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Section 8 notice valid despite typographical error

The Court of Appeal has confirmed the validity of a section 8 notice which contained an inaccurate date for commencement of possession proceedings.


Section 8 of the Housing Act 1988 (the Act) concerns proceedings by landlords for possession of properties let on assured tenancies on one of the grounds specified in Schedule 2 to the Act. Those grounds include ground 8 which relates to the non-payment of rent. Section 8 provides that the landlord must serve a notice in the prescribed form on the tenant stating:

  • the relevant statutory ground of possession
  • that the landlord intends to begin proceedings for possession on that ground; and
  • that those proceedings will not begin earlier than a date specified in the notice, which date must be at least two weeks but not more than twelve months from the date of service of the notice


In the case of Pease v Carter the landlord granted the tenants an assured shorthold tenancy (AST) of a house on 1 August 2007 for a term of six months which, after expiry, continued as a statutory periodic tenancy. The landlord alleged that the tenants had failed to pay the rent. On 7 November 2018 he served notices on the tenants under section 8 of the Act as a precursor to possession proceedings. The notices were in the correct standard form but the date they stated for commencement of court proceedings was 26 November 2017 rather than 26 November 2018.

In the subsequent proceedings the judge held that the notices were invalid because of this error. The landlord appealed.


Having reviewed the previous caselaw in detail, the Court of Appeal concluded that:

  • the test laid down by the House of Lords in Mannai Investment Co Ltd v Eagle Star Assurance Co Ltd [1997] AC 747 (which applies to break notices in commercial leases) also applied to statutory notices. This test is whether, despite an error, a reasonable recipient, with knowledge of the background, would understand the purpose of the notice.
  • If a reasonable recipient would appreciate that the notice contained an error, e.g. as to date, and would appreciate the intended meaning of the notice, then that is how the notice should be interpreted.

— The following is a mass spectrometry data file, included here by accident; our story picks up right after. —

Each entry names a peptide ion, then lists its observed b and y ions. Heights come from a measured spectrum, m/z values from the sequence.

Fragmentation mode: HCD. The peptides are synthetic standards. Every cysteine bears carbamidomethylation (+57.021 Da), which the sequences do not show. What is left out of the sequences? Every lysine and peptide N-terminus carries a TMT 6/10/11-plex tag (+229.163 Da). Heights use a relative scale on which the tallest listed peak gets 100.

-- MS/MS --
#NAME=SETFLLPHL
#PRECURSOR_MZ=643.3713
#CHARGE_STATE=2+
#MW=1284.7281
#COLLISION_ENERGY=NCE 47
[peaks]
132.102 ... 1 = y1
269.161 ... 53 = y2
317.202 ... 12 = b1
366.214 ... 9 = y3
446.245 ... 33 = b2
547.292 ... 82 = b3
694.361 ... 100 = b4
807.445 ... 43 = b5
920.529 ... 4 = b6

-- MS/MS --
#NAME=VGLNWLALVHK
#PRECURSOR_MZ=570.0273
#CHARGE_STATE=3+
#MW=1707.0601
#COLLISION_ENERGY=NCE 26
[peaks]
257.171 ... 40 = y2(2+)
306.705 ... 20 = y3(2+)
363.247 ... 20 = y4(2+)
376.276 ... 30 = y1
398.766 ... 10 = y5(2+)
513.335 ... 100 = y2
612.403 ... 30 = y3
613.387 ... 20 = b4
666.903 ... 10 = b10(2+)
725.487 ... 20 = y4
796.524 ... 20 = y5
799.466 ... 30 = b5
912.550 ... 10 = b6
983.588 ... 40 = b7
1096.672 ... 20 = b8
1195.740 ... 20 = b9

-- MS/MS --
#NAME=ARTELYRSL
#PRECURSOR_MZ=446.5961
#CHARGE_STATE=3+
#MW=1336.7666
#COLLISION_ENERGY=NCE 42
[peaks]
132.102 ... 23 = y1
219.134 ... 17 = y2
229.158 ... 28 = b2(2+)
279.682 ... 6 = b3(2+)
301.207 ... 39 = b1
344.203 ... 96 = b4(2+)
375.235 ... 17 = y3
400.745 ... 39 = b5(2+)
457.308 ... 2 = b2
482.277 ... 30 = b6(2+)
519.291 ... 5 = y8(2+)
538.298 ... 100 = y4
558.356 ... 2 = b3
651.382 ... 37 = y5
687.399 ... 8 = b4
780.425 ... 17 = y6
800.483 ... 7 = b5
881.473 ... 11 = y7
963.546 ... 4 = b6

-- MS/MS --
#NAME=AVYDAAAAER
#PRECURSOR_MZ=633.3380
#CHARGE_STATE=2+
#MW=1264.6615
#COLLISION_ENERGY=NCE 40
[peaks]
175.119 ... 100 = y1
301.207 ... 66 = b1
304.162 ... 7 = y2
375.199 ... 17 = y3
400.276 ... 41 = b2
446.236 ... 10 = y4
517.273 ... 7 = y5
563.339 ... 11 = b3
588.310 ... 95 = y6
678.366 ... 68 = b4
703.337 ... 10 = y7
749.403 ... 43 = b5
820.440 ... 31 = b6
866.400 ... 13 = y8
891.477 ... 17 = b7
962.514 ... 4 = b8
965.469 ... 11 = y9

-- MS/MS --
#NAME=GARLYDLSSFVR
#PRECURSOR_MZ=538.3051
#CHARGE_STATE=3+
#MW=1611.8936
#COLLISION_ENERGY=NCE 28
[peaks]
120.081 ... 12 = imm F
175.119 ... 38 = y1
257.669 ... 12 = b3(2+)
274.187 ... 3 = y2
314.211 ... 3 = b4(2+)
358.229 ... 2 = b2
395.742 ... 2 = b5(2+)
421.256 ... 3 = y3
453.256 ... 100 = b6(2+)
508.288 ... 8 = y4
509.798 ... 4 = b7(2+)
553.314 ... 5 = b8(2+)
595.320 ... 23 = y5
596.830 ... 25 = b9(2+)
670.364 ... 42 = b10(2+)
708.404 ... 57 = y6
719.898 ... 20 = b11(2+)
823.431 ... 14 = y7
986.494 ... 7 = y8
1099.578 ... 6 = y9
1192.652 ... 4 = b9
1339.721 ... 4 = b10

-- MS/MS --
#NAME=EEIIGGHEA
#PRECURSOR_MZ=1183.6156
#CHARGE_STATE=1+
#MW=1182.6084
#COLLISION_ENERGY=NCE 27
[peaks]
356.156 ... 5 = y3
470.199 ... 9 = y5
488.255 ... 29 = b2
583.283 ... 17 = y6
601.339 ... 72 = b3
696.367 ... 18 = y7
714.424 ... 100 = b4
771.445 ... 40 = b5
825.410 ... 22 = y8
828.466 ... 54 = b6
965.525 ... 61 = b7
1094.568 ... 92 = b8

• It is still necessary to consider whether, so interpreted, the notice complied with the relevant statutory requirements, including the purpose of those requirements
  • Even if a notice, properly interpreted, did not precisely comply with the statutory requirements, it may still be "substantially to the same effect" as a prescribed form if it nevertheless fulfils the statutory purpose, even if the error relates to information contained in or missing from the form.

The Court of Appeal found that the section 8 notices were valid and allowed the appeal. Applying the tests outlined above:

  • The date for commencement of proceedings was an obvious typographical error;
  • Reading the explanatory notes in the notice together with the cover letters containing the correct date, it would have been obvious to the recipient what the intended correct date was;
  • The notices did comply with the statutory requirements. These required the landlord to give the tenant notice that the proceedings would begin on a date at least two weeks after the date of service of the notice;
  • The notices also complied with the purpose of these requirements, being to give the tenant time to take steps to deal with the threatened proceedings e.g. by trying to pay the arrears, taking advice, obtaining representation and/or seeking alternative accommodation.


This case has provided much needed clarity on the question of whether the Mannai test applies to statutory notices and, in so doing, will avoid further expensive and time-consuming litigation on the point.

Attention to detail in the service of notices remains extremely important, as the test will only go so far in saving defects. Landlords and agents serving similar notices should therefore be careful to double check all details before service.

Pease v Carter [2020] EWCA Civ 175


This information is for educational purposes only and does not constitute legal advice. It is recommended that specific professional advice is sought before acting on any of the information given. © Shoosmiths LLP 2022.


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